QuickBooks Training Post:
In QuickBooks are reports that will compare actual costs of a job or project with the planned cost amounts. You, the QuickBooks user, can see these comparisons and make adjustments for future projects to make them more profitable.
The starting point for this capability is the estimate form. We have to tell QuickBooks how much we plan things will cost. Then, the software will be able to compare those numbers to actual figures.
Above is a good example of creating an estimate with costs so the comparison reports will work. Note that the items describe the potions of the project that the company wants to track and compare for cost tracking purposes.
There is a cost column and a markup column. The Amount column shows the price or revenue of a particular item. QuickBooks computes this by using the cost and modifying by the amount recorded in the markup column.
However, you don’t need to allow QuickBooks to populate the Amount column. You may know the cost and revenue amounts for a particular line on the estimate. You can enter cost and revenue (amount), and QuickBooks will then compute the markup column from the information entered.
It should also be noted that it is not necessary to use a percentage if you are filling out the Markup column. If you enter a number without a percent sign, QuickBooks will use it as a dollar amount and simply add it to the cost figure.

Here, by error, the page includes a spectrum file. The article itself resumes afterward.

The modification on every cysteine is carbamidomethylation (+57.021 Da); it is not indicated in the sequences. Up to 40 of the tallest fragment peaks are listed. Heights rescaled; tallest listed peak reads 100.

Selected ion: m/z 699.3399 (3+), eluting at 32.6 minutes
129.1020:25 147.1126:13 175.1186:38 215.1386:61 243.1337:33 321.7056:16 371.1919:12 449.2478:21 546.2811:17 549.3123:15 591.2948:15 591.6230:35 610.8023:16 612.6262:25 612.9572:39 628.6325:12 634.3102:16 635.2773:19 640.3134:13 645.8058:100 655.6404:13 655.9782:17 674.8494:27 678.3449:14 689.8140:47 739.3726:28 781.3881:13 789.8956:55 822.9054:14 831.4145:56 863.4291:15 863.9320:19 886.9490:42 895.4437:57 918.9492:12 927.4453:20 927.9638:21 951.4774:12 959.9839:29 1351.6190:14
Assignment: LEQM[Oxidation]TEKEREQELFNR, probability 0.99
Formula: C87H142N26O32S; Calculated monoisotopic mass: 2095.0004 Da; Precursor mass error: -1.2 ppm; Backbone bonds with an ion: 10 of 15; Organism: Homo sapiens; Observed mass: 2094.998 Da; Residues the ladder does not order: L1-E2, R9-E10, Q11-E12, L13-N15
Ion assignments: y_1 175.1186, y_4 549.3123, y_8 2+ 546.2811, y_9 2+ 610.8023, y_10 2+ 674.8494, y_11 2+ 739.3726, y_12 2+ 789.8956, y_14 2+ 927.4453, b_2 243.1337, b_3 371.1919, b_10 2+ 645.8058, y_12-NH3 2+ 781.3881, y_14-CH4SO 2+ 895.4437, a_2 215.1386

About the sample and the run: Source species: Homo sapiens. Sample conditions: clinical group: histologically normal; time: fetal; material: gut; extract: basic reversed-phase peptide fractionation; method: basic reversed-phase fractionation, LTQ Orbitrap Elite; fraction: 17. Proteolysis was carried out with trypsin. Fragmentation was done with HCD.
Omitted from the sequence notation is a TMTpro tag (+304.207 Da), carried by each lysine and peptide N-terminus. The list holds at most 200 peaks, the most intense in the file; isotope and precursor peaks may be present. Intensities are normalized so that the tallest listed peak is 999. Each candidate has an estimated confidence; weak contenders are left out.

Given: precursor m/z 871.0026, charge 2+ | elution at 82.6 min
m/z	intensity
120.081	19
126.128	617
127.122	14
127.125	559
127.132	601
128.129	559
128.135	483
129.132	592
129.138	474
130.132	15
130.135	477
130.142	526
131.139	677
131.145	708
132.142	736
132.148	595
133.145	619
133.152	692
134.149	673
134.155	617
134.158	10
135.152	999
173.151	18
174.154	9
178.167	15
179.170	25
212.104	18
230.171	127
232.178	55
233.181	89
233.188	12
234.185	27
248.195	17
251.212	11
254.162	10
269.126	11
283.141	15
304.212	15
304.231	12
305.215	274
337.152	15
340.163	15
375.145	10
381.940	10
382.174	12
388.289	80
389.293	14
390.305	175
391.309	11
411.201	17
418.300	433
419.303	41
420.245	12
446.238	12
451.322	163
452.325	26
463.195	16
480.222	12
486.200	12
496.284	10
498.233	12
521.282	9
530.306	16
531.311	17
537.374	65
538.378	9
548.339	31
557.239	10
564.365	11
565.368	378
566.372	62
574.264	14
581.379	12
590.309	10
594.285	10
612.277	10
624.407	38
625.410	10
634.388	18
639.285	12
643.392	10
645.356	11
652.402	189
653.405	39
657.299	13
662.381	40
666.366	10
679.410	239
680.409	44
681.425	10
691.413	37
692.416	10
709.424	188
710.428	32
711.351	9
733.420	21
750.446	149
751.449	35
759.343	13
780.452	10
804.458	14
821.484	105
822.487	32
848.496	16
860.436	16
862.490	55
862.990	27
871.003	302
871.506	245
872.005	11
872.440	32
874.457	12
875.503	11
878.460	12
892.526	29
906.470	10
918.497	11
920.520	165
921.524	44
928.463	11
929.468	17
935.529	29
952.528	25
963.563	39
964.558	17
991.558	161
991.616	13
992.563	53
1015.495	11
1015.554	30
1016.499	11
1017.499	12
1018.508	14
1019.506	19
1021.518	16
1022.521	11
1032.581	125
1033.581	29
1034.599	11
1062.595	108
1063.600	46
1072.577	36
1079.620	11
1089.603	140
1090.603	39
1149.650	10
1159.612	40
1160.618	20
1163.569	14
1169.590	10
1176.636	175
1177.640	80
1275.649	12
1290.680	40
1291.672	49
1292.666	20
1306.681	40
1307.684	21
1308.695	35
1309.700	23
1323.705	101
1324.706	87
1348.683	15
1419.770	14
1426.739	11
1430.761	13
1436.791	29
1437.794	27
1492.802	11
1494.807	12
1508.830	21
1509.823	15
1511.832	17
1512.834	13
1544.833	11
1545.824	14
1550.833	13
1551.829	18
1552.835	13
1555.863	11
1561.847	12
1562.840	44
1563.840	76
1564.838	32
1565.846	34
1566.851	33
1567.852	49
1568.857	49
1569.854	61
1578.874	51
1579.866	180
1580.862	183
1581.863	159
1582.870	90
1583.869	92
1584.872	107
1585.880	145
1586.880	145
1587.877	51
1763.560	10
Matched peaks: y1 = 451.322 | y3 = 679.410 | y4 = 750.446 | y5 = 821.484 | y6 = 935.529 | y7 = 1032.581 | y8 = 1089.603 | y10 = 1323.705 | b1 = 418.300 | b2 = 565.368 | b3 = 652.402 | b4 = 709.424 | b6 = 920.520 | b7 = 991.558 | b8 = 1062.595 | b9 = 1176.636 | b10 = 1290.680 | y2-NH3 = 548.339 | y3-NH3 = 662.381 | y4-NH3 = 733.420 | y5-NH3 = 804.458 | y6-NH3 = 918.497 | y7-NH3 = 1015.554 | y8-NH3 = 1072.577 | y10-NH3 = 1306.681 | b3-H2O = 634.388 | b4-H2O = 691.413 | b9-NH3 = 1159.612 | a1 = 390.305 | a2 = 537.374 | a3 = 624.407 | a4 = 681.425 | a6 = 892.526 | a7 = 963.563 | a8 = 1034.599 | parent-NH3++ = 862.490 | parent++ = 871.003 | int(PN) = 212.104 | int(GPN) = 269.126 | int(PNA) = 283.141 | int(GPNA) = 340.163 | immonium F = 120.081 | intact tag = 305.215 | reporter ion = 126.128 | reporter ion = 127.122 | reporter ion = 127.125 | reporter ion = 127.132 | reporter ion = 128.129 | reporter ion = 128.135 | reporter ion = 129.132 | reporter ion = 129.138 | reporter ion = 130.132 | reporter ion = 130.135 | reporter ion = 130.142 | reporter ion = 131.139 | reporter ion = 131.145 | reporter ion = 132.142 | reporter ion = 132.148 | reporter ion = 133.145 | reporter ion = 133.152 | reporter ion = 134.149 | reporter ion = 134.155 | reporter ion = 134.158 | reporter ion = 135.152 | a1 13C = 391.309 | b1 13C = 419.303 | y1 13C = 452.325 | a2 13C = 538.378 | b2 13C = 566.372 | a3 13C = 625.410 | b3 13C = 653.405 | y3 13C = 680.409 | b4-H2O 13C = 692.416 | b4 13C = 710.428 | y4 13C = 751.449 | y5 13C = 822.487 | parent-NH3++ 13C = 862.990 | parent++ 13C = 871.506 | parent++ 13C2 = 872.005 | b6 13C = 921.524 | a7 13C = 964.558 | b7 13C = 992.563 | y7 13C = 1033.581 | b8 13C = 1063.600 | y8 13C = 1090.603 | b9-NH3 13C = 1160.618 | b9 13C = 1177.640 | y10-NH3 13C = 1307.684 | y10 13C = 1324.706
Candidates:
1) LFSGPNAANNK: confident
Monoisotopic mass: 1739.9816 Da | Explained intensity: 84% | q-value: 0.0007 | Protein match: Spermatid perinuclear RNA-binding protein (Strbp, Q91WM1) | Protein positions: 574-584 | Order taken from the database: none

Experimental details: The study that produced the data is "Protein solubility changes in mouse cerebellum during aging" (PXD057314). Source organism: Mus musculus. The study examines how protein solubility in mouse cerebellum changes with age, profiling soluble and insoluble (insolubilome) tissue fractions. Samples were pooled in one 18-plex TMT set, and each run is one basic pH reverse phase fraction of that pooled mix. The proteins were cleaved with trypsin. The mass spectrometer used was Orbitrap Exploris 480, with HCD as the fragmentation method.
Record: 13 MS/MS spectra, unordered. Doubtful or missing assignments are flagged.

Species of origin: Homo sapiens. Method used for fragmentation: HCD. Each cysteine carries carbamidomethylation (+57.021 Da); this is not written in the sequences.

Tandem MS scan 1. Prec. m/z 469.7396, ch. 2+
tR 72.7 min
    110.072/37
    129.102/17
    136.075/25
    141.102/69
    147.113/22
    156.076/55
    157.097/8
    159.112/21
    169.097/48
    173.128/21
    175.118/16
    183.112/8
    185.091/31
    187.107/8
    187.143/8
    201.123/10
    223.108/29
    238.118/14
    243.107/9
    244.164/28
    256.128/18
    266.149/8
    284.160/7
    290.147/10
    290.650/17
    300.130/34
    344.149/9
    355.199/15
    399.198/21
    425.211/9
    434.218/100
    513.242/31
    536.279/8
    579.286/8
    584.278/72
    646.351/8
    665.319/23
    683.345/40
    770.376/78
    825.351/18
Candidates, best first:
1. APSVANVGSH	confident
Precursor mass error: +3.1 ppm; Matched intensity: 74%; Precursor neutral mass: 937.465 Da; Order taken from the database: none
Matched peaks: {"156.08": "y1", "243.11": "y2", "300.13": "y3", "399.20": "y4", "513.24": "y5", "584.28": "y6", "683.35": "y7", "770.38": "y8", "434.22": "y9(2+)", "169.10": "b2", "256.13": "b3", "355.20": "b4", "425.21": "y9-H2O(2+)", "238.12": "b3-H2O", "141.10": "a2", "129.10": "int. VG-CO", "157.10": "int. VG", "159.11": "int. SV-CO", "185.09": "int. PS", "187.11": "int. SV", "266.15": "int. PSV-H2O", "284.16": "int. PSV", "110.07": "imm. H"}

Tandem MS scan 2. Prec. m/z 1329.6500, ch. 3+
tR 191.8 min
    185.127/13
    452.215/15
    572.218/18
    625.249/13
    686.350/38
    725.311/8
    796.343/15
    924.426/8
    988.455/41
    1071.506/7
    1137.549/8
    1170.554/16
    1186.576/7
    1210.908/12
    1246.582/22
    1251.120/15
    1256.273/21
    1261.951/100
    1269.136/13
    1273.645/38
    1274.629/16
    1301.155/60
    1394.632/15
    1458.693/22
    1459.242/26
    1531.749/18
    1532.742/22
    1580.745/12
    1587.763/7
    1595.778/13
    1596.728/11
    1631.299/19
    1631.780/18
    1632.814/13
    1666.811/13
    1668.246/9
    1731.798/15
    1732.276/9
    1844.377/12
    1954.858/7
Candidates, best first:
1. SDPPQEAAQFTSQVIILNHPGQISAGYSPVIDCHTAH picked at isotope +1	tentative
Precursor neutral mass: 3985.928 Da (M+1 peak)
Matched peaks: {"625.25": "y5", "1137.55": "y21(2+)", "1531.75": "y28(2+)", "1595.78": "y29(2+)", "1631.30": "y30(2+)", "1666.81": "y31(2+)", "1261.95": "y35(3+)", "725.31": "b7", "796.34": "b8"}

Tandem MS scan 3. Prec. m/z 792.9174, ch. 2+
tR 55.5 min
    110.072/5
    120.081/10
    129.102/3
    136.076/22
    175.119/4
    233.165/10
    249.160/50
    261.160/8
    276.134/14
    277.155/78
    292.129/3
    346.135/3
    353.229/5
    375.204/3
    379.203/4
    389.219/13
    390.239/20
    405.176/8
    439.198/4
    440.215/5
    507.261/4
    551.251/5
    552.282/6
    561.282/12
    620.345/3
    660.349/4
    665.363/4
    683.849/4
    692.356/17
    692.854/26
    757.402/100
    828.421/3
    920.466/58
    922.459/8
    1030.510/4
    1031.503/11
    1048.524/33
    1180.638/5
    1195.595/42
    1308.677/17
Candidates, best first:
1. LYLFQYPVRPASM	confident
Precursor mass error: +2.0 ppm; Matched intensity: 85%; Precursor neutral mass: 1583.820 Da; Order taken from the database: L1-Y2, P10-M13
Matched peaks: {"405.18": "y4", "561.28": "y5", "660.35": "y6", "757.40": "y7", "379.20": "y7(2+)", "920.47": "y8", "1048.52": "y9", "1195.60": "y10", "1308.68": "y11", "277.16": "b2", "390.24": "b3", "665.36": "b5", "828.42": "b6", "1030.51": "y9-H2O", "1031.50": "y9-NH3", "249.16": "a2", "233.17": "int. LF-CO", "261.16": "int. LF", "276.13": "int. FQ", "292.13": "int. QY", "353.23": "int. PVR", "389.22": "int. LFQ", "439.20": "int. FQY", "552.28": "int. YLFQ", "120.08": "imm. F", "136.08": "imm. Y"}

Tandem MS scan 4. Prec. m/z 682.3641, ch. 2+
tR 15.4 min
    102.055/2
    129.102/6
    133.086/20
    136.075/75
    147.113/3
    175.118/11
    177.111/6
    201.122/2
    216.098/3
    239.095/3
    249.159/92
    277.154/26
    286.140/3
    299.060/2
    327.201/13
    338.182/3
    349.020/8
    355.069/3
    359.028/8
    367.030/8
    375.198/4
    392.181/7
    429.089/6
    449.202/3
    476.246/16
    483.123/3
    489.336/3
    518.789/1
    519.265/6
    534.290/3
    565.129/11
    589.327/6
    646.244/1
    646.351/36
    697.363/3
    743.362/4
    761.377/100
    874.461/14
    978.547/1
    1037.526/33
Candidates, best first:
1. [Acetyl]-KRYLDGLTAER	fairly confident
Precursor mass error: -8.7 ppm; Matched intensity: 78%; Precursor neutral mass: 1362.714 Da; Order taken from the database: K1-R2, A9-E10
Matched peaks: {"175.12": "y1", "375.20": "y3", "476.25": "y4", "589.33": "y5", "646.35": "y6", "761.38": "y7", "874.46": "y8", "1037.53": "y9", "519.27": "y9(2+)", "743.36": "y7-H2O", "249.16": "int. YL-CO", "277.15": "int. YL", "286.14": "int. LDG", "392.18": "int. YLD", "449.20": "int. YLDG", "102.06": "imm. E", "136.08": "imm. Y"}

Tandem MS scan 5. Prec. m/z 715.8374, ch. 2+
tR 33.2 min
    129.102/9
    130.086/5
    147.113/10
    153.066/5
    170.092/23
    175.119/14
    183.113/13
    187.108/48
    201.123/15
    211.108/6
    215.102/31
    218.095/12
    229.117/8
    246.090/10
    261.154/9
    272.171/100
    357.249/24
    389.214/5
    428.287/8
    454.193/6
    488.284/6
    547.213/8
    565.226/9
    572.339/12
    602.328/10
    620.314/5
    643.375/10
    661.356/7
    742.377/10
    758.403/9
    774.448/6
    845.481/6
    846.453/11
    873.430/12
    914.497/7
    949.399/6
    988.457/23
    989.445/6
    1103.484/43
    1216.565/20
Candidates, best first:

If the estimate template you are using does not have a cost or markup column, you can add it. Note in the screenshot above that the formatting tab of the estimate form has been selected. Clicking on the Customize Data Layout button will open the following window.
Note that the Columns tab across the top has been selected. The circled lines point out the settings you want in your estimate form. Cost is selected to be on the screen view as well as the printed form. Markup is selected to appear on the screen only, not on the printed form.
This gets the estimated cost numbers into QuickBooks. In order to get the actual cost amounts, we need to include job information on all expense transactions for the job.
If we create our estimate as described above and enter all our job costs using the Customer:Job designation, we will end up with reports that give us cost comparisons not only for our projects, but for the various stages of our projects as well.
Source: Hector\’s QuickBooks Blog